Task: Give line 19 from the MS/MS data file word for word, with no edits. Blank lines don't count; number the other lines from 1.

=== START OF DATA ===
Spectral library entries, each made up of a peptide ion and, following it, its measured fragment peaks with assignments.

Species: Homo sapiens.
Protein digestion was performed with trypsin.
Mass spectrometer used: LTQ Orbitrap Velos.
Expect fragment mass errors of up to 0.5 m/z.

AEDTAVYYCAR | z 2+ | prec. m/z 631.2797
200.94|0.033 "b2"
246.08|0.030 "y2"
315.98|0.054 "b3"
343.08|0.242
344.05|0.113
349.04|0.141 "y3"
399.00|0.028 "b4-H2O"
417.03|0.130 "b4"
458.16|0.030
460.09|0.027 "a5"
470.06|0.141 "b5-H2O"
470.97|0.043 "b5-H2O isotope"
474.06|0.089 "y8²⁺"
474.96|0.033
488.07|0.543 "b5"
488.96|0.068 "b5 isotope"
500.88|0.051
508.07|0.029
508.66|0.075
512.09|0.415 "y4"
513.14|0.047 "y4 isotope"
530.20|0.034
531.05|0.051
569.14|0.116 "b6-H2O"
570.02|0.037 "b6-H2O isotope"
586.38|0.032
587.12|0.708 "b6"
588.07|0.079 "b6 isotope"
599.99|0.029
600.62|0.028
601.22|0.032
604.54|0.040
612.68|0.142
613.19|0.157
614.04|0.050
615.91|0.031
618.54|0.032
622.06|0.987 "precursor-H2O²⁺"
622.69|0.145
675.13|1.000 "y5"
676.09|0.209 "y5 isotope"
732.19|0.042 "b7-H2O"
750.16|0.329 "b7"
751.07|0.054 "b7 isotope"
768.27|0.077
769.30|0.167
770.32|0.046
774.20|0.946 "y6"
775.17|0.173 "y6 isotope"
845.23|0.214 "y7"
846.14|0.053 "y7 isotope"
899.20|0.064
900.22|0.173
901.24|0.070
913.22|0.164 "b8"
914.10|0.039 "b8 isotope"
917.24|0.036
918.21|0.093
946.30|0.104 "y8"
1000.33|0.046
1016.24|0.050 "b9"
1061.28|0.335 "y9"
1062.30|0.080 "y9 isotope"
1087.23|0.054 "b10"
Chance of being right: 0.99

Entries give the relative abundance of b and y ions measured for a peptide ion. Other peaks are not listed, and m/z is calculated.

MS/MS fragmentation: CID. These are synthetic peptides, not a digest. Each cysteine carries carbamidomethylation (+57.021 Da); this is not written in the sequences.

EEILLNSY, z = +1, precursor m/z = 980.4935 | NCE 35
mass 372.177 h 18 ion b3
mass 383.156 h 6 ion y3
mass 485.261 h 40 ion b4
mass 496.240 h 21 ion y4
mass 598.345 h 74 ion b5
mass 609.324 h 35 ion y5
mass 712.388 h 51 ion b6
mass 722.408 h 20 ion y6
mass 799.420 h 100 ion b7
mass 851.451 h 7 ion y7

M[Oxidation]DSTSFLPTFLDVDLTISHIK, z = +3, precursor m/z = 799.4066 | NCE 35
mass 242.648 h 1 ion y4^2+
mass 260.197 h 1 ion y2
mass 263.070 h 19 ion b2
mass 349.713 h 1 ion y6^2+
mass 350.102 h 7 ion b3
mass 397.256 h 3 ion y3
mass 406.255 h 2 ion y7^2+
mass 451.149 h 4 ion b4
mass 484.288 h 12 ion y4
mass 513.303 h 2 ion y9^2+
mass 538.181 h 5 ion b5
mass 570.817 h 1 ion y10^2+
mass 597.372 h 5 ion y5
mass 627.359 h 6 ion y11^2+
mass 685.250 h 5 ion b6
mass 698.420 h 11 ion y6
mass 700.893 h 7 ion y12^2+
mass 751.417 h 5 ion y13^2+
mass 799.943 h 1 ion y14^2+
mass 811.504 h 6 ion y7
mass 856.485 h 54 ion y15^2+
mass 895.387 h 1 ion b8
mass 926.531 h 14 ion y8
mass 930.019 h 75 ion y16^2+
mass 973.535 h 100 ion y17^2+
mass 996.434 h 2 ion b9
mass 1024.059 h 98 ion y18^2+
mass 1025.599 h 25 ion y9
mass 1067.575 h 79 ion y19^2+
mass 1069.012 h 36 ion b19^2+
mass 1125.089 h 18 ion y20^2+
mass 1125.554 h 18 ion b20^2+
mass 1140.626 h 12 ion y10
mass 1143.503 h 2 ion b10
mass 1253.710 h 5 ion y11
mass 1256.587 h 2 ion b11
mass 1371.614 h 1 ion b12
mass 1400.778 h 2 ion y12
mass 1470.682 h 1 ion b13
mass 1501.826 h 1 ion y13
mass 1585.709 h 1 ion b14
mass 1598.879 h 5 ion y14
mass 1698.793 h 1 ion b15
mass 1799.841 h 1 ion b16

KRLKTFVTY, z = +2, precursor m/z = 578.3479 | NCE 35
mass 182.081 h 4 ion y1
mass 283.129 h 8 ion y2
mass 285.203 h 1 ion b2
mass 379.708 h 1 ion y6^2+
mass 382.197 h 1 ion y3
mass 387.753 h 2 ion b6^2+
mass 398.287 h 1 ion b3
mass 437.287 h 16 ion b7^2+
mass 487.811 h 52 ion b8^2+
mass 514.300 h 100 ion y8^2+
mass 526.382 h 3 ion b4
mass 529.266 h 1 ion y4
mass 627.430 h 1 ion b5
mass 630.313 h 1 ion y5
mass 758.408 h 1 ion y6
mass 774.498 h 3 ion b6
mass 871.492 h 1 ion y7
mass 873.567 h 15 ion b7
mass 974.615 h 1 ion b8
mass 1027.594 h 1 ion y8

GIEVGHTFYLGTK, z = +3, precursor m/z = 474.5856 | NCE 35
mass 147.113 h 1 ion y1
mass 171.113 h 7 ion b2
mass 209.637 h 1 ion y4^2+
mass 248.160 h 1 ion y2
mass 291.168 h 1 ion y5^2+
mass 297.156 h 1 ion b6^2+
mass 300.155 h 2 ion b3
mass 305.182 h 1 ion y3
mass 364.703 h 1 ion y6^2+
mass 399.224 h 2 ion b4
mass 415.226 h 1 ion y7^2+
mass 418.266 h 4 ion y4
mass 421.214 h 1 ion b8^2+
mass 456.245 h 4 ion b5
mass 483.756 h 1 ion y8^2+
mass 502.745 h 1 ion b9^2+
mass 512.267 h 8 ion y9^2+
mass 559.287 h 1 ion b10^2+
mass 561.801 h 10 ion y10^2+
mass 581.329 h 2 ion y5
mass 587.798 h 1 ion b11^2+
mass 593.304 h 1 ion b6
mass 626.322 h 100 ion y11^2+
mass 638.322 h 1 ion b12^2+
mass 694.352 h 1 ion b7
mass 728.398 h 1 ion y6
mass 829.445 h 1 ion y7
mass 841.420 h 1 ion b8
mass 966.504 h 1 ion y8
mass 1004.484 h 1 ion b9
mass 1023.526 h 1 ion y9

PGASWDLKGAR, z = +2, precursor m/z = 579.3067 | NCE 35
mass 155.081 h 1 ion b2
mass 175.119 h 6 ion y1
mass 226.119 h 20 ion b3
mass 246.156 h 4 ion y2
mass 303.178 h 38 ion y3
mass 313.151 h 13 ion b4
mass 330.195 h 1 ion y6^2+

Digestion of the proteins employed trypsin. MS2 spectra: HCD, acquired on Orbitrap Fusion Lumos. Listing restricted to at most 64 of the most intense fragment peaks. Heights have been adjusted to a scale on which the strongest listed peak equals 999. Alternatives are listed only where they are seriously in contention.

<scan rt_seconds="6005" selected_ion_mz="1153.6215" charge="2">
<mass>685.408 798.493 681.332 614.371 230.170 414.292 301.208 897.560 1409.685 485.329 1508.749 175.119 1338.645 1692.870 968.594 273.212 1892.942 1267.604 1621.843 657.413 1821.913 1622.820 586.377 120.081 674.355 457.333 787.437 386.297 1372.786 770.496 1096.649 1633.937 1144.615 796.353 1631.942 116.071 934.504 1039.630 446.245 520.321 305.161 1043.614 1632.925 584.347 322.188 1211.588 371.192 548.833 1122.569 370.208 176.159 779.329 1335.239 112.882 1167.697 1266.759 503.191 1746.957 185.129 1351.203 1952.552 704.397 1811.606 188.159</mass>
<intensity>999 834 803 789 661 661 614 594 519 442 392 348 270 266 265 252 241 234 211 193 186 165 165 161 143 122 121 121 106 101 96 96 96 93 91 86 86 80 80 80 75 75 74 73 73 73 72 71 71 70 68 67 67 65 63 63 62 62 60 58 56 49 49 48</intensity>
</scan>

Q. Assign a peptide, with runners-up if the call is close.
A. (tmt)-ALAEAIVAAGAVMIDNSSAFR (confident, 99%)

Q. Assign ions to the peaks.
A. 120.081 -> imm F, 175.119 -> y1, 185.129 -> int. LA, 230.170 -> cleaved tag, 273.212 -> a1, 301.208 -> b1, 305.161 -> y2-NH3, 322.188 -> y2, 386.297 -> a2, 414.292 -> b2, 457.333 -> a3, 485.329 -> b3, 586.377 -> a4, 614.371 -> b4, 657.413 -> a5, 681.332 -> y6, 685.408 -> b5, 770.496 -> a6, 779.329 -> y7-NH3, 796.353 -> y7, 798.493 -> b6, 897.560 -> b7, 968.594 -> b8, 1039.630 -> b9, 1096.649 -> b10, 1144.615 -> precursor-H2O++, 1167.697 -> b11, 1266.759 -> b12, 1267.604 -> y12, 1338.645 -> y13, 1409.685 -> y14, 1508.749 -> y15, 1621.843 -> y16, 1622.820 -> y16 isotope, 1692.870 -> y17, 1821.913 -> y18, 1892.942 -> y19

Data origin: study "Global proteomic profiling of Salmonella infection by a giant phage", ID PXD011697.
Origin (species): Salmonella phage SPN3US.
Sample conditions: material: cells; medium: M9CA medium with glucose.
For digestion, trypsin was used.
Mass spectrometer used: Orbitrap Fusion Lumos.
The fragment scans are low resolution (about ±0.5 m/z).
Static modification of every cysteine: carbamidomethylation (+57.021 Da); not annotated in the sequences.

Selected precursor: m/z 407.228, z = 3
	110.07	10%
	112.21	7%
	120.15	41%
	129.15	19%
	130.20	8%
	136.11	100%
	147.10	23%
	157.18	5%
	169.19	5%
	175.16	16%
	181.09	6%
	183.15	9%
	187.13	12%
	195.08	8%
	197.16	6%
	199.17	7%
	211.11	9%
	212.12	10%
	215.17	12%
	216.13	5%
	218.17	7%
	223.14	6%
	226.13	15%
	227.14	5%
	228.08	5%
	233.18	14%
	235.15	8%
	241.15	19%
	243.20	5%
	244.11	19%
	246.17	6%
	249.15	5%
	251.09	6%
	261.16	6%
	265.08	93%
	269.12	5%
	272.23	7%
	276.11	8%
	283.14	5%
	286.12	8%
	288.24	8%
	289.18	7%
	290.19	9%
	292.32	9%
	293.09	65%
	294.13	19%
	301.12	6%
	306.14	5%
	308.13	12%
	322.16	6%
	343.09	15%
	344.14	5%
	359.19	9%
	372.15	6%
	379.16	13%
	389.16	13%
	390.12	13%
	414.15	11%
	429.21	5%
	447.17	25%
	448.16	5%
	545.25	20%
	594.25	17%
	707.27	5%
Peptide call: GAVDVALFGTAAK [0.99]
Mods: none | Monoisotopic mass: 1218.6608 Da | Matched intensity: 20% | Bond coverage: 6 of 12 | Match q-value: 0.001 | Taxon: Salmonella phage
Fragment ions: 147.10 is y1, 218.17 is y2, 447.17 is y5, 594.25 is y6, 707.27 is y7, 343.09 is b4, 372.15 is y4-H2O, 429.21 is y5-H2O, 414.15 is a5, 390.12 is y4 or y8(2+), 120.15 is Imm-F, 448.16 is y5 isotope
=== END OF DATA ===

474.06|0.089 "y8²⁺"